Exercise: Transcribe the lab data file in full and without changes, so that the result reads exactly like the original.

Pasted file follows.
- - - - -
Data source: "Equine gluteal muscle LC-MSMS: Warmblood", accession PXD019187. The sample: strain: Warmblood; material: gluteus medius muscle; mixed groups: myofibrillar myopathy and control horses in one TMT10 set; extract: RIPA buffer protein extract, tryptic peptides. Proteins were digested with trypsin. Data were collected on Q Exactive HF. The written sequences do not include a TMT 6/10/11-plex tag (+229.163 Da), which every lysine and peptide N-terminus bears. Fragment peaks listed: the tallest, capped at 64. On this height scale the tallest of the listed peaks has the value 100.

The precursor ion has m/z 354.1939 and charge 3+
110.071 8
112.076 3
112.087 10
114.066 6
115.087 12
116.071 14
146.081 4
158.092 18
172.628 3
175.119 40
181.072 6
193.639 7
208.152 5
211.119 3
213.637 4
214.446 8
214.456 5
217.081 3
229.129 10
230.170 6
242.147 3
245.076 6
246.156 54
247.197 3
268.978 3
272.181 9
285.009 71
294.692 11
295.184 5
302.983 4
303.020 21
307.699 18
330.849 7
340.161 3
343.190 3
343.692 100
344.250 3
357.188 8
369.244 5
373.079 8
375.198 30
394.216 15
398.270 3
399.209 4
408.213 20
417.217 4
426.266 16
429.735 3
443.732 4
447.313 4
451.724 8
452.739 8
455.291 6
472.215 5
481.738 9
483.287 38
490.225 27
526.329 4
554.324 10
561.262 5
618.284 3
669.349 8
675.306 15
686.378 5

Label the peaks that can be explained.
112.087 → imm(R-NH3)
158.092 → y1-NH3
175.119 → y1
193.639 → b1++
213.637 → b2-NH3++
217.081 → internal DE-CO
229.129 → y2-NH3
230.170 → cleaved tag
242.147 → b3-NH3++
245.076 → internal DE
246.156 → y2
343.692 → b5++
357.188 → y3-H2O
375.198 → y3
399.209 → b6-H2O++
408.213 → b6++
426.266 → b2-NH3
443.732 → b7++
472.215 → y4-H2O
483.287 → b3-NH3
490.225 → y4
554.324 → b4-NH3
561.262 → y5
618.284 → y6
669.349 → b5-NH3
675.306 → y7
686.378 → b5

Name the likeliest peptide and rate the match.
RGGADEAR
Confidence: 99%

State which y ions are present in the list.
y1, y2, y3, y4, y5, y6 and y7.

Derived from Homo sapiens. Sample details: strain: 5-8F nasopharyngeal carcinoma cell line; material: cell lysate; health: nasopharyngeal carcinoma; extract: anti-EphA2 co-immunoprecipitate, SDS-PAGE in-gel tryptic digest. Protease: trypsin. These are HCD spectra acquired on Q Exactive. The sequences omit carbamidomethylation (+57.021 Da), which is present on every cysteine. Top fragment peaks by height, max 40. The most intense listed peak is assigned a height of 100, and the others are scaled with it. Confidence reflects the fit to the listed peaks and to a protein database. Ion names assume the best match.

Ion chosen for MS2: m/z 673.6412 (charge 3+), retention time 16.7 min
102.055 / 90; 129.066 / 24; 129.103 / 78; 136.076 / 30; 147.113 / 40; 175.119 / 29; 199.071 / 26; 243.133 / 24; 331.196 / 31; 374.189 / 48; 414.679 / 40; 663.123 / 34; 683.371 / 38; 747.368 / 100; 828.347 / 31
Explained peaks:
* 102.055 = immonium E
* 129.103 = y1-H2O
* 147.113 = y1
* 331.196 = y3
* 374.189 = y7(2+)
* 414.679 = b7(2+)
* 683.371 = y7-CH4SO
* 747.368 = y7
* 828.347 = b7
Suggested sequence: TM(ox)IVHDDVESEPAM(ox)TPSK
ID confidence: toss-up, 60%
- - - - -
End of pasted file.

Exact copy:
Data source: "Equine gluteal muscle LC-MSMS: Warmblood", accession PXD019187. The sample: strain: Warmblood; material: gluteus medius muscle; mixed groups: myofibrillar myopathy and control horses in one TMT10 set; extract: RIPA buffer protein extract, tryptic peptides. Proteins were digested with trypsin. Data were collected on Q Exactive HF. The written sequences do not include a TMT 6/10/11-plex tag (+229.163 Da), which every lysine and peptide N-terminus bears. Fragment peaks listed: the tallest, capped at 64. On this height scale the tallest of the listed peaks has the value 100.

The precursor ion has m/z 354.1939 and charge 3+
110.071 8
112.076 3
112.087 10
114.066 6
115.087 12
116.071 14
146.081 4
158.092 18
172.628 3
175.119 40
181.072 6
193.639 7
208.152 5
211.119 3
213.637 4
214.446 8
214.456 5
217.081 3
229.129 10
230.170 6
242.147 3
245.076 6
246.156 54
247.197 3
268.978 3
272.181 9
285.009 71
294.692 11
295.184 5
302.983 4
303.020 21
307.699 18
330.849 7
340.161 3
343.190 3
343.692 100
344.250 3
357.188 8
369.244 5
373.079 8
375.198 30
394.216 15
398.270 3
399.209 4
408.213 20
417.217 4
426.266 16
429.735 3
443.732 4
447.313 4
451.724 8
452.739 8
455.291 6
472.215 5
481.738 9
483.287 38
490.225 27
526.329 4
554.324 10
561.262 5
618.284 3
669.349 8
675.306 15
686.378 5

Label the peaks that can be explained.
112.087 → imm(R-NH3)
158.092 → y1-NH3
175.119 → y1
193.639 → b1++
213.637 → b2-NH3++
217.081 → internal DE-CO
229.129 → y2-NH3
230.170 → cleaved tag
242.147 → b3-NH3++
245.076 → internal DE
246.156 → y2
343.692 → b5++
357.188 → y3-H2O
375.198 → y3
399.209 → b6-H2O++
408.213 → b6++
426.266 → b2-NH3
443.732 → b7++
472.215 → y4-H2O
483.287 → b3-NH3
490.225 → y4
554.324 → b4-NH3
561.262 → y5
618.284 → y6
669.349 → b5-NH3
675.306 → y7
686.378 → b5

Name the likeliest peptide and rate the match.
RGGADEAR
Confidence: 99%

State which y ions are present in the list.
y1, y2, y3, y4, y5, y6 and y7.

Derived from Homo sapiens. Sample details: strain: 5-8F nasopharyngeal carcinoma cell line; material: cell lysate; health: nasopharyngeal carcinoma; extract: anti-EphA2 co-immunoprecipitate, SDS-PAGE in-gel tryptic digest. Protease: trypsin. These are HCD spectra acquired on Q Exactive. The sequences omit carbamidomethylation (+57.021 Da), which is present on every cysteine. Top fragment peaks by height, max 40. The most intense listed peak is assigned a height of 100, and the others are scaled with it. Confidence reflects the fit to the listed peaks and to a protein database. Ion names assume the best match.

Ion chosen for MS2: m/z 673.6412 (charge 3+), retention time 16.7 min
102.055 / 90; 129.066 / 24; 129.103 / 78; 136.076 / 30; 147.113 / 40; 175.119 / 29; 199.071 / 26; 243.133 / 24; 331.196 / 31; 374.189 / 48; 414.679 / 40; 663.123 / 34; 683.371 / 38; 747.368 / 100; 828.347 / 31
Explained peaks:
* 102.055 = immonium E
* 129.103 = y1-H2O
* 147.113 = y1
* 331.196 = y3
* 374.189 = y7(2+)
* 414.679 = b7(2+)
* 683.371 = y7-CH4SO
* 747.368 = y7
* 828.347 = b7
Suggested sequence: TM(ox)IVHDDVESEPAM(ox)TPSK
ID confidence: toss-up, 60%